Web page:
Abused by my teacher: What I learned from speaking out

When I wrote about my abuse, I learned how many women have stories like mine -- and how hard it is to tell them

Published December 17, 2013 12:00AM (EST)

  (<a href='http://www.shutterstock.com/gallery-575581p1.html'>wang song</a> via <a href='http://www.shutterstock.com/'>Shutterstock</a>)
(wang song via Shutterstock)

Last Wednesday, Texas Monthly published my lengthy personal account of the illicit, abusive romance I had with a teacher when I was 14. “The Other Side of the Story” percolated for quite some time before going live: I started the piece seven years after the end of my relationship with Trace Lehrer (a pseudonym) and then sat on a finished draft for another year before submitting it. I never once expected to reach such a wide, varied audience, because despite what I’d been told by family, friends and editors for months, I still didn’t feel my story was that important.

What has become clear to me in the past week, though, is that my story is exactly “that” important — not because it has been posted and reposted or because my name is in the byline, but because my story is not just mine. My story is also that of countless other women who walk around with the scars of sexual and psychological abuse; it’s a story that has appeared dozens and dozens of times in my inbox, each retelling packed with slightly different details. More than once, names and ages have been the only variations from my personal experience. I’ve found too much twisted solidarity with women whose histories are too much like my own.

I’ve also been told that my parents overreacted when they filed a police report against my offender, or when they advocated tirelessly for him to be taken out of the classroom and thrown in jail. One commenter wanted to know if I felt guilty for helping a man cheat on his innocent wife. Clearly, these people missed the point. What happened to me was not my fault, because a middle school girl who has a relationship with her teacher is not a willfully consenting participant — and if the teacher is married, she’s not a willfully consenting home-wrecker, either. She is a child who has been coerced, through one adult’s acts of careful grooming, into believing she can make a decision when she can’t.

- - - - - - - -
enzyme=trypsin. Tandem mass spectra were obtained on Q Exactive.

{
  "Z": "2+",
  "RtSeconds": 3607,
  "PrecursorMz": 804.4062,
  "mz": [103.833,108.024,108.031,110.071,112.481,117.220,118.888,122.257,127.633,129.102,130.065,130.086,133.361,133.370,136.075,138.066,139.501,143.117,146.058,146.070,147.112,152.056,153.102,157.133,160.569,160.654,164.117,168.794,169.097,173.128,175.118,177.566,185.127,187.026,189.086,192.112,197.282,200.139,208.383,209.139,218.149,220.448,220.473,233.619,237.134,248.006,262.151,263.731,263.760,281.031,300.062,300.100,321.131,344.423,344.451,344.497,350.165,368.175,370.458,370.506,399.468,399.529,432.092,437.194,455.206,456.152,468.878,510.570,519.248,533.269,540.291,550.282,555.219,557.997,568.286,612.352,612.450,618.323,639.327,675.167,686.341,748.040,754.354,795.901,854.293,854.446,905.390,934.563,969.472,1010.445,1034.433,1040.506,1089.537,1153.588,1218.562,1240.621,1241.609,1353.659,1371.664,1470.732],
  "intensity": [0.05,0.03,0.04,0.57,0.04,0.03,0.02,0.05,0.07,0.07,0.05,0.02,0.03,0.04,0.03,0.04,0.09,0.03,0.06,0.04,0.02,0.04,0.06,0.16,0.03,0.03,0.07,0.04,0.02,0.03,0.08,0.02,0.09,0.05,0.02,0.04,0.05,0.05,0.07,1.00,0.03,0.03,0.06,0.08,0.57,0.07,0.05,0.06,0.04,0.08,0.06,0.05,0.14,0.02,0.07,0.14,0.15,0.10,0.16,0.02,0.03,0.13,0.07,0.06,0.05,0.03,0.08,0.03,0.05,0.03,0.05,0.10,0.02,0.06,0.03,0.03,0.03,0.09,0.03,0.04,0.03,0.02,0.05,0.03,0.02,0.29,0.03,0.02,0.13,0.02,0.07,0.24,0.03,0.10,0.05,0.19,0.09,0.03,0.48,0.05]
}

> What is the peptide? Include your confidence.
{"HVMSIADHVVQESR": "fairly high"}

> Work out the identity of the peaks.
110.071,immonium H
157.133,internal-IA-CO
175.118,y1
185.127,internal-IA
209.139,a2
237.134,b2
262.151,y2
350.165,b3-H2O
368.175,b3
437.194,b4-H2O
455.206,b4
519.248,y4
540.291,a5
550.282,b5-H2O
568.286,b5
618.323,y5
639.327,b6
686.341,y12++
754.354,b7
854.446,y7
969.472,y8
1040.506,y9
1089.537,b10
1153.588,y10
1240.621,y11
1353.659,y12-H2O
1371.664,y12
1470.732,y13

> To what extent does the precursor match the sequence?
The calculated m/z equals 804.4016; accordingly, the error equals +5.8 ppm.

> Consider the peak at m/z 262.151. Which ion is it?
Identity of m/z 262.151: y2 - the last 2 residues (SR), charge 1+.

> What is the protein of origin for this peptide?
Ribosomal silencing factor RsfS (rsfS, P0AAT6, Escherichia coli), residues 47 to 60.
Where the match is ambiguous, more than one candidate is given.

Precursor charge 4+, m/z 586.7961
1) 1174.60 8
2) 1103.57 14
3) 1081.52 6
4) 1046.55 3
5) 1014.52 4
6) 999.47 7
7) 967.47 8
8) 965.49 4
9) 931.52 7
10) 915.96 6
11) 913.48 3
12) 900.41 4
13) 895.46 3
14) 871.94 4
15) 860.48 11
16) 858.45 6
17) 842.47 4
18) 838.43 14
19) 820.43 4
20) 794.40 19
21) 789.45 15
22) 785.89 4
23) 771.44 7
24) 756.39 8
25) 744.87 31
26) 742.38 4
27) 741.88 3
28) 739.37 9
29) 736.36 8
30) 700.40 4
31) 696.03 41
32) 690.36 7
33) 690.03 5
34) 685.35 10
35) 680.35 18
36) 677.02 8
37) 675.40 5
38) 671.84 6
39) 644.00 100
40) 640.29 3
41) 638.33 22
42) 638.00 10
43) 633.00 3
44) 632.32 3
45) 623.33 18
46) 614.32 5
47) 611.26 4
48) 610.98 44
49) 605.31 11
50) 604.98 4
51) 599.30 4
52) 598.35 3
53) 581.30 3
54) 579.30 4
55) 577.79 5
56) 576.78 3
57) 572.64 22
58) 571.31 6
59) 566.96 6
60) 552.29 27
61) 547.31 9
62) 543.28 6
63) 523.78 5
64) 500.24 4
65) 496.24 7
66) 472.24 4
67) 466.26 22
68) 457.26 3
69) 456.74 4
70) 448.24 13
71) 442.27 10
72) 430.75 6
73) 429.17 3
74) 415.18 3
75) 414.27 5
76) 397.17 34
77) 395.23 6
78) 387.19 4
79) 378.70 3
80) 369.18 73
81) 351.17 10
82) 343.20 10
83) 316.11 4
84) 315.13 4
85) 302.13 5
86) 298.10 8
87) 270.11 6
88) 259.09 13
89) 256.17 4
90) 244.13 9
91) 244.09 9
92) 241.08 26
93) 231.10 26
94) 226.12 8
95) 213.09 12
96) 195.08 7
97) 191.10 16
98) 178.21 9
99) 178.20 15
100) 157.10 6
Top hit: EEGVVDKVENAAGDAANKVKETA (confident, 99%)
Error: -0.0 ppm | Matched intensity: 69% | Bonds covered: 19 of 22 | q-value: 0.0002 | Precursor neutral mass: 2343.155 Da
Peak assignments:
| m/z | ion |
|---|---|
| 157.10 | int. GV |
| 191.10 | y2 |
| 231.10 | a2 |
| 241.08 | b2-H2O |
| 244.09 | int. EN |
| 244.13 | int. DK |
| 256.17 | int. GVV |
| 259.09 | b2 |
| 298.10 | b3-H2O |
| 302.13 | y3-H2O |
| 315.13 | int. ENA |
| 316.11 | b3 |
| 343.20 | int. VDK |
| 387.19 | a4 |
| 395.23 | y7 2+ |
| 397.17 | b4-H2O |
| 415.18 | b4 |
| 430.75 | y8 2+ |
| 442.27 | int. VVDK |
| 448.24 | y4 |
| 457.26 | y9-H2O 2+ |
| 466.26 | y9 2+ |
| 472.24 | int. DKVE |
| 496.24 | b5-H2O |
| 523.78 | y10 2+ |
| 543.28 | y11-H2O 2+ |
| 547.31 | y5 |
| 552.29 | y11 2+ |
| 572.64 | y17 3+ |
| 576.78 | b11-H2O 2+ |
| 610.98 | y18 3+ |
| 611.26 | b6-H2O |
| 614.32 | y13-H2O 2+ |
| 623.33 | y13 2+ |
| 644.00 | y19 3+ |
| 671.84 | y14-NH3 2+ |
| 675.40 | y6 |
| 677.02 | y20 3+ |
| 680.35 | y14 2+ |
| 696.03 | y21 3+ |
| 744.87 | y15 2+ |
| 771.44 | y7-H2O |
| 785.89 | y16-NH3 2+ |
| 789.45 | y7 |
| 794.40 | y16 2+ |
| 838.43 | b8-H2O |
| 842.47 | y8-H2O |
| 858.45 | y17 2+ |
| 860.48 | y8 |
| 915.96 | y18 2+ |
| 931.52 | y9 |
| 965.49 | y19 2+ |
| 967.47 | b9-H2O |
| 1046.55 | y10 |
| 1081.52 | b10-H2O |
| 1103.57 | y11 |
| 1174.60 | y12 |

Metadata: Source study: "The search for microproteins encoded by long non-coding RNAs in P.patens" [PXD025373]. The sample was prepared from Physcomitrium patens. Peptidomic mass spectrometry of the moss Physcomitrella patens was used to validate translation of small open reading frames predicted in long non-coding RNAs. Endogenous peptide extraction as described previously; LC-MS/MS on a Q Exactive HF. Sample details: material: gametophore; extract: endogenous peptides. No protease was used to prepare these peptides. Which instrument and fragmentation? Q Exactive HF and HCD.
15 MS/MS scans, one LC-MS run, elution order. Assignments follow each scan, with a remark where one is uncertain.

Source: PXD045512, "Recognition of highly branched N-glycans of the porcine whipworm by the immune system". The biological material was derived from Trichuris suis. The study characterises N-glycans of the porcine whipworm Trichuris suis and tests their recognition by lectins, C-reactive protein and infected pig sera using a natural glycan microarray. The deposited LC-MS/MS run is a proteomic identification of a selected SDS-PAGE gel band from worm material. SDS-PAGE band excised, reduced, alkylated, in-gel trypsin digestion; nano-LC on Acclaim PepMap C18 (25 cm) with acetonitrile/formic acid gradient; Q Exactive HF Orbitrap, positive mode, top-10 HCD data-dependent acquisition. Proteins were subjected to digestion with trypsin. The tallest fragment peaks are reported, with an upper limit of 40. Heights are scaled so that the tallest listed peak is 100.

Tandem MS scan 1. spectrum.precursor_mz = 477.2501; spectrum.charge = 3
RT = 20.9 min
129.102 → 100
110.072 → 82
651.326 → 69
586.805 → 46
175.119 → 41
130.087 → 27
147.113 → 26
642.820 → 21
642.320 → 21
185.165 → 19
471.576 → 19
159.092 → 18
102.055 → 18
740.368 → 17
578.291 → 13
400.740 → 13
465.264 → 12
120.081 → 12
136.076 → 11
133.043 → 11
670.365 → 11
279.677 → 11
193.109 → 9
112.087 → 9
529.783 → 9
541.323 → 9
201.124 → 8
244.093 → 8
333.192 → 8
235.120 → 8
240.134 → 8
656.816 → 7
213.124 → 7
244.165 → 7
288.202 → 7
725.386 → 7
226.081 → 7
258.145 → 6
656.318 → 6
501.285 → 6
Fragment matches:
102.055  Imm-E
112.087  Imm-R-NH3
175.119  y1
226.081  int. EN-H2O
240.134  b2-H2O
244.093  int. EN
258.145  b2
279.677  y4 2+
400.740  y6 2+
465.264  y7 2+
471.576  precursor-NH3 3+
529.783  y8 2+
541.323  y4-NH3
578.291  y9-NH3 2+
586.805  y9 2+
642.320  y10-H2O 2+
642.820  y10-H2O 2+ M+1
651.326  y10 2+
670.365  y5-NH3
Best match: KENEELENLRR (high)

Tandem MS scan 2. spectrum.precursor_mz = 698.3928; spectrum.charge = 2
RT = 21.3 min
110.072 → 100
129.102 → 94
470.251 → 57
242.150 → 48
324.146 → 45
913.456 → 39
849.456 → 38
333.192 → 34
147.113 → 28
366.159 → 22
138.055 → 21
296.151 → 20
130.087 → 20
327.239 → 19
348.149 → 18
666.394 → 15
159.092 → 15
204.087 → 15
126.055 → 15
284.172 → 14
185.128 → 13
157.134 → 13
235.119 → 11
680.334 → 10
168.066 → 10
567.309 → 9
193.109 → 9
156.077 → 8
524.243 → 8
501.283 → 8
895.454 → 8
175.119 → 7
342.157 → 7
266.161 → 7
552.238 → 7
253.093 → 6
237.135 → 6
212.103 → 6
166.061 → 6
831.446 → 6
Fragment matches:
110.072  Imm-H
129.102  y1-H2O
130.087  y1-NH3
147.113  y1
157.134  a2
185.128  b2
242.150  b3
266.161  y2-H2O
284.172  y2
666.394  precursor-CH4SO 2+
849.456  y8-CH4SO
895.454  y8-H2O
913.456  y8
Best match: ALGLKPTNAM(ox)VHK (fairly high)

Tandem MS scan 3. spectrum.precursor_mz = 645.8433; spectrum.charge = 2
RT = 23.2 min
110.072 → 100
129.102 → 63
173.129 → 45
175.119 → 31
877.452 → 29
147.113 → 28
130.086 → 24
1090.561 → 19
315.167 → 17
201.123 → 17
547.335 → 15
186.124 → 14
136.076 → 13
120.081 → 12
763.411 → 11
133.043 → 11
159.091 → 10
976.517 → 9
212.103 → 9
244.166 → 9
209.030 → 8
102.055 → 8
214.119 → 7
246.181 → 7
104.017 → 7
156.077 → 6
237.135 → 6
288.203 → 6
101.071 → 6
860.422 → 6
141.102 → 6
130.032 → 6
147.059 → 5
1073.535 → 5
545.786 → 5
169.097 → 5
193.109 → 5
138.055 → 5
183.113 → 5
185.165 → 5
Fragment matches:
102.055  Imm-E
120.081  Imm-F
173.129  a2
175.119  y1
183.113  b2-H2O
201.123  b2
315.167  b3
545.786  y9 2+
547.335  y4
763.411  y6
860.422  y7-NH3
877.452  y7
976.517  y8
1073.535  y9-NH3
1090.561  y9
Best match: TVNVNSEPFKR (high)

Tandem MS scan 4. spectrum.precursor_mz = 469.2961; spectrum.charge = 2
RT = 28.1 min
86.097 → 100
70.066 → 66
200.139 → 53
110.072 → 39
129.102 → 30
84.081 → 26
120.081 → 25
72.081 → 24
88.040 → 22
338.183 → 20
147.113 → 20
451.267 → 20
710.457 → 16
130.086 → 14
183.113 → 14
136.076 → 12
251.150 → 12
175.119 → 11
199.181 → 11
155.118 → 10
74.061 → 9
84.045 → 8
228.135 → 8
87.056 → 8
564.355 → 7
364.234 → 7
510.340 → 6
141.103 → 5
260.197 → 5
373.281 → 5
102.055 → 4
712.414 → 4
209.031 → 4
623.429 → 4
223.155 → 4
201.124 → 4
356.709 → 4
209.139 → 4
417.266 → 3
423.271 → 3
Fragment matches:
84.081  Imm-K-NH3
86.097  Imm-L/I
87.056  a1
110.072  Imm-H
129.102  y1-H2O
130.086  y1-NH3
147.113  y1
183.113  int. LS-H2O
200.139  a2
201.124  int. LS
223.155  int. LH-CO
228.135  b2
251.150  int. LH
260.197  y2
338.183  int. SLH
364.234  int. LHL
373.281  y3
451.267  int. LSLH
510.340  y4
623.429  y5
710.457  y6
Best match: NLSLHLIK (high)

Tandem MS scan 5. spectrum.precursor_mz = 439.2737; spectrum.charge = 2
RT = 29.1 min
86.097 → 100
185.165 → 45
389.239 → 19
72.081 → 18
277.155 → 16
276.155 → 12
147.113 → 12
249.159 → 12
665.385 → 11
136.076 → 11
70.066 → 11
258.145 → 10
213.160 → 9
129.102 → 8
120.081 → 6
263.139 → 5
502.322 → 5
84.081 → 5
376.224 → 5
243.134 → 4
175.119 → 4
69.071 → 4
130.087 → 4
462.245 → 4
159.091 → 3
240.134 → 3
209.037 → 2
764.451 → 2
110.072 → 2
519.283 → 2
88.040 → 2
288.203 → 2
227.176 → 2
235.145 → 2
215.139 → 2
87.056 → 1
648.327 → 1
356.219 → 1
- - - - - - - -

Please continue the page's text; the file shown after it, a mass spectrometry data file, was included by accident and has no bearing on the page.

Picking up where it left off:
That type of coercion  is one of the key mechanisms in psychologically and sexually abusive relationships. In my situation, it feels unfair to my past and present self to erase my own decision-making ability with regard to my abuse. But to underestimate my judgment is also to underestimate the power of my offender’s manipulation to overpower and influence that judgment. To say that young girls lack the agency to make their own decisions in cases like mine is not to strip females of their agency altogether. It’s admitting that someone else is at fault. These girls are the survivors of criminal violence, but we can also accept that some of them feel like victims too. Would we ever neglect to call someone who's been mugged "a victim" just because he or she also survived? The victim/survivor labels are not mutually exclusive. It is not infantilizing to call a victim “a victim” when she’s been taken advantage of, lied to, violated.